When it comes to proving the supposition that investing in infrastructure drives the economy of a country, hard facts are painfully difficult to find.
Like it or not, that has to be one of the main takeaways from our research into this month’s main theme – elevating the case for infrastructure.
It is hugely encouraging for our industry that the UK government is, right now, so volubly and vehemently committed to investing in civils infrastructure. It is good to hear the government conclude that such investment drives productivity and that this increased productivity in turn drives the UK’s GDP.
There are studies that support this supposition, although when you read into them, most use the same dated sources and most are based on qualitative rather than quantitative analysis. And there are also other studies that conclude, often regrettably, that no such link can be found.
That is not to say people should give up looking; and the government, in the shape of the National Infrastructure Commission, has the body to go on working on that.
But while these wise minds do that, we cannot sit idle. This is no time for complacency. With fast-forming policies around Brexit and the even faster-forming policies of new United States President Donald Trump set to dominate 2017, these are changing times. With Brexit and Trump we have clearly seen hard facts playing a secondary role.
And love it or hate it, this is fast becoming the new reality. And we, as people hard-wired to support society through our endeavours, need to be ready and able to play this game.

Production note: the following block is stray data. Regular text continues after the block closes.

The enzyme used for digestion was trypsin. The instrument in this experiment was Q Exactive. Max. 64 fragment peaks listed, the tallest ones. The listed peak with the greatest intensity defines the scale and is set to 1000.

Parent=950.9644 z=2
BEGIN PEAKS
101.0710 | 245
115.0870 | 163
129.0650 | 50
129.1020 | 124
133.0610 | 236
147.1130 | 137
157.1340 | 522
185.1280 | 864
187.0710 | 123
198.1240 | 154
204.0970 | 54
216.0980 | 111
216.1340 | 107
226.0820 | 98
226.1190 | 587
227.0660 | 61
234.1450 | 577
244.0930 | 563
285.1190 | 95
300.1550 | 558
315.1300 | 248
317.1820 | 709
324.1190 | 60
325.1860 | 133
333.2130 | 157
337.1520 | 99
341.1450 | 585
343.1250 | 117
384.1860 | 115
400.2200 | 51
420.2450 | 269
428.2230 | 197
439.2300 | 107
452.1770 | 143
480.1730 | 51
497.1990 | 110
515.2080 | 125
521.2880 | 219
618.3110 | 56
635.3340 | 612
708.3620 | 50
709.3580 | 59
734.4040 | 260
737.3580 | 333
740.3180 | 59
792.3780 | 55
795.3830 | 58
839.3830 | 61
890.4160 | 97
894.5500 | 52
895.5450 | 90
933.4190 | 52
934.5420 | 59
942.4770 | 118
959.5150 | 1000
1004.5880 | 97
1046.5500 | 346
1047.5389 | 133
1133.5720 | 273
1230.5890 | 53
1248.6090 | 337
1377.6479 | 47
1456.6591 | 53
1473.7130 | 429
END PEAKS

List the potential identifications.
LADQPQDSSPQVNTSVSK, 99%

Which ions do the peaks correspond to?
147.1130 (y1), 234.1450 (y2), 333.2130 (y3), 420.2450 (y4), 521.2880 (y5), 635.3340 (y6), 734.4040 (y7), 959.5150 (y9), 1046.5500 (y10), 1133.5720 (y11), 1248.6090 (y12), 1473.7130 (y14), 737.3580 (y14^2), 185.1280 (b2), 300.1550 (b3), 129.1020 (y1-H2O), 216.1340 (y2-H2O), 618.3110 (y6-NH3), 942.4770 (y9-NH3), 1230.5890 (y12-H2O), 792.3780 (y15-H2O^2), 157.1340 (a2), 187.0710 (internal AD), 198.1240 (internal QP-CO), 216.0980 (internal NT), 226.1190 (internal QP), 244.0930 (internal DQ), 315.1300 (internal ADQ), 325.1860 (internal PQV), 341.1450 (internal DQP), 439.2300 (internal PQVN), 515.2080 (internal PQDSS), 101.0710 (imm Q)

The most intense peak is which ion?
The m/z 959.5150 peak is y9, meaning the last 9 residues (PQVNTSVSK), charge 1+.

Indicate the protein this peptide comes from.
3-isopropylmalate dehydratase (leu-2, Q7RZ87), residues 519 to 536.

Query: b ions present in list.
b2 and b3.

Put simply, it means, that civil engineering professionals now, more than ever, need to engagingly present the broader benefits of their infrastructure projects, highlighting the direct impacts they are having on society by connecting communities, creating jobs and improving quality of life.
There’s quite a movement here. Next year is the UK government’s Year of the Engineer, timed to coincide with the opening of Crossrail. It is also, handily, the ICE’s 200th anniversary and to capitalise on all that the ICE is, right now, seeking out 200 people who, over the years, can show how their projects have had that direct impact on society.
These 200 will form the backbone of the ICE’s year of celebrations – getting their achievements recognised in the media up and down the country.
It’s a great ambition, but one that could go horribly wrong.
Three years ago New Civil Engineer asked the question: “Why are civil engineers too boring for TV?” That was in response to reader frustrations that civil engineers were not getting the mainstream media profile their role demanded the last time the profession was really in the government’s sights – following the horrendous winter floods of 2013/14.
This month we ask that question again; to see if this time we are ready as a profession to make our case. And do you know what? This time we are more encouraged. There does seem to be the beginnings of a new breed of civil engineer which is able to present not just the technical arguments (and that is still in the job description), but the emotional ones too.
And that is so important. Because, like it or not, in 2017, emotional arguments win. Look at Brexit. Look at Trump.